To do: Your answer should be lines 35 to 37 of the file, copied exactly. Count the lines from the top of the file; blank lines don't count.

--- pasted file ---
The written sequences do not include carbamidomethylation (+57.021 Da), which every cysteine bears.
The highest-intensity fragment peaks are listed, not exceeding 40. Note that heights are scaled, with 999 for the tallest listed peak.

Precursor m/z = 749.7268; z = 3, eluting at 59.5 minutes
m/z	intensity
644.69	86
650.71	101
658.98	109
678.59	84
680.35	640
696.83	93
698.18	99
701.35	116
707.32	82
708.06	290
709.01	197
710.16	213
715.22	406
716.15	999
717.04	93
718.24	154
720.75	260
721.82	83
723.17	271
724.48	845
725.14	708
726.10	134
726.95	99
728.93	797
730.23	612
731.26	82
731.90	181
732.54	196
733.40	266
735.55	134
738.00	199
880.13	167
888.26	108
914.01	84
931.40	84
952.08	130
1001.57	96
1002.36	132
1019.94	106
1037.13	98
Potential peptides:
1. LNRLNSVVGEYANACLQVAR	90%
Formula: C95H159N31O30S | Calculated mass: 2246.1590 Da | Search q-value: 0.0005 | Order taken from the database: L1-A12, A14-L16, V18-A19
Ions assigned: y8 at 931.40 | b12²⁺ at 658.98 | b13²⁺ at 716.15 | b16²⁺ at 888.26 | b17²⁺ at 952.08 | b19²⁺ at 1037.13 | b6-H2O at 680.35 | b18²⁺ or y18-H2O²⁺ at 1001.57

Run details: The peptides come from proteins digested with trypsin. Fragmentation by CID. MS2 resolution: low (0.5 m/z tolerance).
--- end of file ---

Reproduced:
738.00	199
880.13	167
888.26	108